You won't read it in the mainstream press. But the most significant study ever of the effect of saturated fat on our hearts appeared Wednesday.
In fact, I couldn't find any mainstream articles about it today. Not one of the four sources that I rely on heavily for leads to new studies has carried a word about this one. In fact, another source, Google News, instead turned up articles headlined like "Reduce your intake of saturated fats or suffer a heart condition," "Ban butter to save our hearts, says doctor," and "Not all fats are equal – saturated fat is the real baddie."
The new study should drive the last nail in the coffin of the supposed link between eating saturated fat and getting heart disease. Since heart disease is the most common as well as the most serious complication of diabetes, nothing could be more relevant to us.
Ever since 1953, when a physiologist named Ancel Keys, Ph.D., compared fat intake and deaths from heart disease in six countries, including the U.S., the American medical establishment has clung to an unproven belief that saturated fat was evil. But even by 1957 we should have known better, after Jacob Yerushalmy, Ph.D., established that Keys was guilty of the sin of cherry picking. While Dr. Keys used data from six country, he actually had statistics from 22 countries available. And when scientists analyzed those statistics, the apparent link between eating fat and heart disease disappeared.
The new study is a meta-analysis of the 21 existing studies of 347,747 healthy people of whom 11,006 suffered a heart attack or stroke during the course of the study. These were all the unique and relevant "prospective epidemiologic studies of saturated fat intake and the risk of coronary heart disease or stroke" that exist.
This study appears online ahead of being printed in the American Journal of Clinical Nutrition. This is the world's most prestigious nutrition journal. The list of the study's four authors include one of the world's most prestigious epidemiologists, Frank Hu, professor of nutrition and epidemiology, in Harvard's School of Public Health.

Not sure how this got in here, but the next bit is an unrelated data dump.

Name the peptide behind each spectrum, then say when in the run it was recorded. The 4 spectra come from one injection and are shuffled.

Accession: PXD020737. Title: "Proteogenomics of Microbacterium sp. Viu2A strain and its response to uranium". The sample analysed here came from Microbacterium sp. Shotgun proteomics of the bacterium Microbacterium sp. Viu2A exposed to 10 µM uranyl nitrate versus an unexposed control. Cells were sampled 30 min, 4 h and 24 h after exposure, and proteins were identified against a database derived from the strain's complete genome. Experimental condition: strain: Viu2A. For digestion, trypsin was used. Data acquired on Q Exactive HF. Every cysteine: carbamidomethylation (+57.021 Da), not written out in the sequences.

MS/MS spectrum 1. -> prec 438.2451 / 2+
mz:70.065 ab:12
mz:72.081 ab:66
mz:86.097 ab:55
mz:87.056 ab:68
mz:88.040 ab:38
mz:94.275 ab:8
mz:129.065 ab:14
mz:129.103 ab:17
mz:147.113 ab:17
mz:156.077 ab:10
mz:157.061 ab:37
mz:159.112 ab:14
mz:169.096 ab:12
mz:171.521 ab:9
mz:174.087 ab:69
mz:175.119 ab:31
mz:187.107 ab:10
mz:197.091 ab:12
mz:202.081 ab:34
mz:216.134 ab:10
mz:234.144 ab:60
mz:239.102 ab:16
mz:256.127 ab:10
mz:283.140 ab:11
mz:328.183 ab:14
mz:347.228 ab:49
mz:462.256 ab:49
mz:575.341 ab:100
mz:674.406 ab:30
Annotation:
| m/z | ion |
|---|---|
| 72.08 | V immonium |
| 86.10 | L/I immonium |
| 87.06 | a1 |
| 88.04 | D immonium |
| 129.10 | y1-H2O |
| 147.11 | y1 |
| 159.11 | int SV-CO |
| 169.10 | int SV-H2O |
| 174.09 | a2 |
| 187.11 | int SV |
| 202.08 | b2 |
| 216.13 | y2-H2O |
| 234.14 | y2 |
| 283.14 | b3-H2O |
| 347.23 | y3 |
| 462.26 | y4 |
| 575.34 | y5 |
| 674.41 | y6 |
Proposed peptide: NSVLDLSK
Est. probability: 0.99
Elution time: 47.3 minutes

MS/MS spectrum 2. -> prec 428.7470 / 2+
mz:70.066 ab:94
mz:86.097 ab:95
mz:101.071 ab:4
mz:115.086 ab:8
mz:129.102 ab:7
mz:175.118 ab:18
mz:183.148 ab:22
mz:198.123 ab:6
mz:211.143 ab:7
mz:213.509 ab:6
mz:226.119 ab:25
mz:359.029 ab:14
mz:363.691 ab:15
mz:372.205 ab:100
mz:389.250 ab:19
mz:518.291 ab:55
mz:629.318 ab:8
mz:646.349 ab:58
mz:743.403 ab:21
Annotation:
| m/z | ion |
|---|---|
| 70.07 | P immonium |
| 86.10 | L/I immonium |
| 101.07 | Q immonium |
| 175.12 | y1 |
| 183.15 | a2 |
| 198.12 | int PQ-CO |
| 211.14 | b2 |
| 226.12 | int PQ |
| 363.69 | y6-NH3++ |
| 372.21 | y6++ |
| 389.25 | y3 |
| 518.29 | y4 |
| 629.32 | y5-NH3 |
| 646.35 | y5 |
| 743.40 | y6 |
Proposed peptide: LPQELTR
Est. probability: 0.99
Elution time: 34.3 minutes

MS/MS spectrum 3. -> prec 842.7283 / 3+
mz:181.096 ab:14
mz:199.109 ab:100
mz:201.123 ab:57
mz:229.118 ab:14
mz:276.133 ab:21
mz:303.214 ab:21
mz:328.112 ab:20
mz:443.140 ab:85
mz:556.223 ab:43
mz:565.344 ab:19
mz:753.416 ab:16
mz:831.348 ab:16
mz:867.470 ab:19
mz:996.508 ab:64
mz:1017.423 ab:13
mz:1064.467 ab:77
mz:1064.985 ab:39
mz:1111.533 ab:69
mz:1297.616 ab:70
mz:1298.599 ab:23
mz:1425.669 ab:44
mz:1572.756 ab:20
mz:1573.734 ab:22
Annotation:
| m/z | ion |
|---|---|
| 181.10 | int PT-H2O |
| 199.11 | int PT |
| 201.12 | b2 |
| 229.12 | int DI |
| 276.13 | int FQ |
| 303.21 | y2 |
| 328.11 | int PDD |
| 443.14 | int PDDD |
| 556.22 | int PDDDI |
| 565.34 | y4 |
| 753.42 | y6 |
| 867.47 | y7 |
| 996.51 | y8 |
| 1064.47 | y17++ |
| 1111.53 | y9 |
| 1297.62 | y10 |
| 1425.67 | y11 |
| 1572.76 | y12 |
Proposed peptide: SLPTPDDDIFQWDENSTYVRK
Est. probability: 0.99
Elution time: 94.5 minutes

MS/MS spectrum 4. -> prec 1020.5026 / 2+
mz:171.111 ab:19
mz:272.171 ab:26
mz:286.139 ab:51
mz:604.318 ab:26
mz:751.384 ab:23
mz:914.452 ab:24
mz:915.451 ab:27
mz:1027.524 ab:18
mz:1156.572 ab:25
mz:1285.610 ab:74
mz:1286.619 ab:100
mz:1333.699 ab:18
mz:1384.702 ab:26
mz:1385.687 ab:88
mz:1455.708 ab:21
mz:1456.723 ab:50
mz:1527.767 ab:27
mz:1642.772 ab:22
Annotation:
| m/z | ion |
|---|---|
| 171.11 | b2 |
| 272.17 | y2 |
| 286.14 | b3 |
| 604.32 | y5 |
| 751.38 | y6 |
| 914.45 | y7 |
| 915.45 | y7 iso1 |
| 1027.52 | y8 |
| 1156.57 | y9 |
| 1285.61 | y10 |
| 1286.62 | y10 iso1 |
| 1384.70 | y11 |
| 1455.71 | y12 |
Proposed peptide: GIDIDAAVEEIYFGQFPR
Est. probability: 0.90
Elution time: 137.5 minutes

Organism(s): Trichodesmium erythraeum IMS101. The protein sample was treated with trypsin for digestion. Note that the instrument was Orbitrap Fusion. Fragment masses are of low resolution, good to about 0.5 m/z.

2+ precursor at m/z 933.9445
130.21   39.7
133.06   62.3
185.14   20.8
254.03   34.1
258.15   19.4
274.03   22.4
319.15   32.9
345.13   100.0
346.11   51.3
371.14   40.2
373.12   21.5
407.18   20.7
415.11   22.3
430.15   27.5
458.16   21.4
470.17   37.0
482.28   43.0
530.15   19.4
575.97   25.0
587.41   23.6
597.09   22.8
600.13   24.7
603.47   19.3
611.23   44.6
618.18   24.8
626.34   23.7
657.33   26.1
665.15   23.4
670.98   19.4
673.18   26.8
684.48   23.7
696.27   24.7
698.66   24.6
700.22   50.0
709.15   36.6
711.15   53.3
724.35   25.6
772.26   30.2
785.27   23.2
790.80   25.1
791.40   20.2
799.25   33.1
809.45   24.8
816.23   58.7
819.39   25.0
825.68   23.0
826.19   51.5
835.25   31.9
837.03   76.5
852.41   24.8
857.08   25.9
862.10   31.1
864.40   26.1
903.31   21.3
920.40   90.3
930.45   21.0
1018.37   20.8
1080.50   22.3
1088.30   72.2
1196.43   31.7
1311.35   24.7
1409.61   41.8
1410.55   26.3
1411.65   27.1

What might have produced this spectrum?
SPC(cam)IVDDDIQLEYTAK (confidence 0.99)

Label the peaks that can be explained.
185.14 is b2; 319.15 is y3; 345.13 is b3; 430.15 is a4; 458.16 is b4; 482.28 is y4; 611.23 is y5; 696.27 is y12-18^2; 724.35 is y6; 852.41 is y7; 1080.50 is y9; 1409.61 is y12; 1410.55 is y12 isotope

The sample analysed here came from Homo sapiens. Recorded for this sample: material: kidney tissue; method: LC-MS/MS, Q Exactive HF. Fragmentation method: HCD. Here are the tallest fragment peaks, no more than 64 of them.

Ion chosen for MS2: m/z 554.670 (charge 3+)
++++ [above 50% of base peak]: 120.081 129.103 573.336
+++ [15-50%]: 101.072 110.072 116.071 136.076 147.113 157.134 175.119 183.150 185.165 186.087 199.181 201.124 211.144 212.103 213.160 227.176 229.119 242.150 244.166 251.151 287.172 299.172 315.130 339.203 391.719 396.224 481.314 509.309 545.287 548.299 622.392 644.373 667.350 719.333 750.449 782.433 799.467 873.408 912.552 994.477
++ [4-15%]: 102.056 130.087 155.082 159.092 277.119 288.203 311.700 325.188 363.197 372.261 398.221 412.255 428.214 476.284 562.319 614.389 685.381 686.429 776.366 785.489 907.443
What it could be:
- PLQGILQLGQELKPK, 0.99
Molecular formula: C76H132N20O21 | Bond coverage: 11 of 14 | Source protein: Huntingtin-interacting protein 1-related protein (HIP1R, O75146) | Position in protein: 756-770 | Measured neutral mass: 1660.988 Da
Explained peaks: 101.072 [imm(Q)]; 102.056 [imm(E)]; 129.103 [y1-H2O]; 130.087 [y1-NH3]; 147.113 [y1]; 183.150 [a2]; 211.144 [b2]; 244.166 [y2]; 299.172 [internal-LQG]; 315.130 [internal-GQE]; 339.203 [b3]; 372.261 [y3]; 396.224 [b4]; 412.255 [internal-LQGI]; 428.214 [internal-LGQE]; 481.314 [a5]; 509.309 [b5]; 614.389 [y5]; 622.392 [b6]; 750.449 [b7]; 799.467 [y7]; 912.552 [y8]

Richard K. Bernstein, M.D., emailed me the full-text of the study yesterday. And today an email from the Nutrition & Metabolism Society, founded by Richard Feinman, Ph.D., provided its link to the full-text online. You can read it here. Dr. Bernstein, who wrote Dr. Bernstein's Diabetes Solution, and Dr. Feinman, professor of biochemistry at Downstate Medical Center in New York, are two of the leading advocates of a very low-carbohydrate diets.
The connection between a very low-carb diet and saturated fat is clear. Eating saturated fat makes a very low-carb diet sustainable. We might be able to get by with consuming just monounsaturated fats -- essentially olive oil, avocados, and a few nuts -- and Omega 3 fats as well as very lean meat and poultry and vegetables that lack any starch or sugar. But that means a very limited diet.
The problem is that our bodies can use only carbohydrates or fats for energy. We have to have about 130 grams of dietary fuel per day from fats and carbohydrates together. Few people can follow a truly low-carb diet for any length of time by eating that amount of fat from olive oil, avocados, and a few nuts.
Dr. Dick Williams, a consultant to BalancePoint Health, says -- and I quoted him in one of my articles -- that, "Some of the best examples of monounsaturated fats are avocados, olive oil, and nuts -- especially almonds, pecans, and walnuts." But, as I will write soon in an analysis of how to achieve a favorable balance between Omega 3 and Omega 6 fats, these nuts all have a highly unfavorable ratio of Omega 6 to Omega 3 fatty acids.
Coming back to the new study, its conclusion of the effects of saturated fat on our heart health could not be stated more bluntly. "There is no significant evidence," it says, "for concluding that dietary saturated fat is associated with an increased risk of CHD [coronary heart disease] or CVD [cardiovascular disease, which includes strokes]."
But the conclusion is even more damning. As a whole the medical establishment has been essentially dishonest. Research that doesn't agree with mainstream thinking -- at least on this issue -- just doesn't see the light of day.
"Our results suggested publication bias, such that studies with significant associations tended to be received more favorably for publication," the new meta-analysis says of the studies. "If unpublished studies with null associations were included in the current analysis, the pooled RR [relative risk] estimate for CVD could be even closer to null."
So, don't be surprised if the mainstream press goes along with the medical establishment in suppressing the facts about saturated fat.
Published On: January 18, 2010